In 1986, Major League Baseball moved the trade deadline from June to July 31. I am hypothesizing that more “ace” pitchers get moved at that deadline today than ever before. For this exercise, we are going to use DRA_PWARP, and an ace is considered a pitcher that finished the year in the top 20. Let’s do this.

 

In 1986, the best pitcher traded at the deadline was Danny Darwin. Ranked 32nd. No aces.

In 1987, Rick Reuschel was 5th, and Doyle Alexander was 11th. We all know how that Alexander trade worked out. Two aces.

In 1988, Mike Boddicker was just in under the wire at 20th, moving to the Red Sox from the Orioles for the pennant race. One ace.

In 1989, Mark Langston was 9th, and moved to Montreal in the Randy Johnson deal, and 14th place Frank Viola went from the Twins to the Mets. Two aces.

In 1990, Bud Black was the only guy moved, in 14th place, going from the Indians to the Jays. One ace.

In 1991, Tom Candiotti was the only guy moved, in 6th place, also going from the Indians to the Jays. One ace. The Jays were going for it then, weren’t they?

In 1992, 12th place David Cone also went to the Jays. What’s going on here? Has anybody else ever noticed this historical trend? One ace.

In 1993, there’s nothing. No aces.

In 1994, there was also nothing, but that’s the strike year, so trade activity was kind of muted that year. No aces.

In 1995, 3rd place David Cone went to the Yankees, and 15th place David Wells went to Cincinnati. Near miss with Jim Abbott. Two aces.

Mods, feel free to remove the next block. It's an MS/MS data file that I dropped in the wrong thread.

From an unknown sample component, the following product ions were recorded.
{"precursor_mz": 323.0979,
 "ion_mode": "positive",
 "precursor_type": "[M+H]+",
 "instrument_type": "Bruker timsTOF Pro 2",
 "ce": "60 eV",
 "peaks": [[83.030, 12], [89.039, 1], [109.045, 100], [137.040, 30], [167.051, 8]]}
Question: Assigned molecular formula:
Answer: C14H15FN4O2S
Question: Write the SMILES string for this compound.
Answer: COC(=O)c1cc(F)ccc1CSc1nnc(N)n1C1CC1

In 1996, 11th place John Burkett was moved. One ace.

In 1997, there was no one. Wilson Alvarez was the closest at 23rd place. No aces.

In 1998, 8th place Randy Johnson went to the Astros (and kicked a lot of ass). One ace.

In 1999, there was nobody. Juan Guzman was the best guy moved that year. No aces.

In 2000, Curt Schilling didn’t have that great of a year by his standards, but 15th place is still good enough to qualify for this exercise. One ace.

In 2001, there’s no one. No aces.

In 2002, you have the infamous Bartolo Colon trade and Ismael Valdez in 14th and 15th, respectively, and although I don’t really consider Valdez an a. ce, it fits the criteria, so I have to count it. Two aces.

In 2003, Sidney Ponson comes in at 13th, and I kind of feel about him the same way as I do Valdez. But I still gotta count it. One ace.

In 2004, Freddy Garcia comes in 9th. One ace yet again.

In 2005, there’s no one. No aces.

In 2006, 40-year-old Greg Maddux came in 11th, and went to the Dodgers. He’s the only one. One ace.

In 2007, Kyle Lohse was the best guy moved. Not qualified. No aces.

In 2008, CC Sabathia in 2nd, and Rich Harden in 11th were moved. Two aces, and 2 of the top 11. Could this be the opening of the floodgates?

In 2009, Cliff Lee was the only guy moved, in 13th. One ace. Guess the floodgates aren’t open yet.

In 2010, 2 of the top 5 were moved, Cliff Lee yet again, and Roy Oswalt. This is the best year to this point.

In 2011, Doug Fister is the only guy moved. One ace. I think my hypothesis is falling apart.

In 2012, 9th place Zack Greinke was moved, with two near misses with Ryan Dempster and Anibal Sanchez. Those guys would have probably made it if they threw more innings. One ace, but looks like winds of change are blowing.

In 2013, there’s nothing. No aces.

In 2014, 3 of the top 20, David Price, Jeff Samardzija, and Jon Lester were moved. Three aces.

In 2015, David Price yet again, Johnny Cueto, and Cole Hamels all qualify. Mike Leake just missed, and Scott Kazmir would have probably qualified but he didn’t pitch well after the trade, so we almost could have had five, but we have three aces yet again.

So, I don’t think my hypothesis holds water. Was this just a massive waste of time? Maybe, but it does look like we have the start of a trend happening in the past two years, but I’m not willing to say that this just isn’t a small blip.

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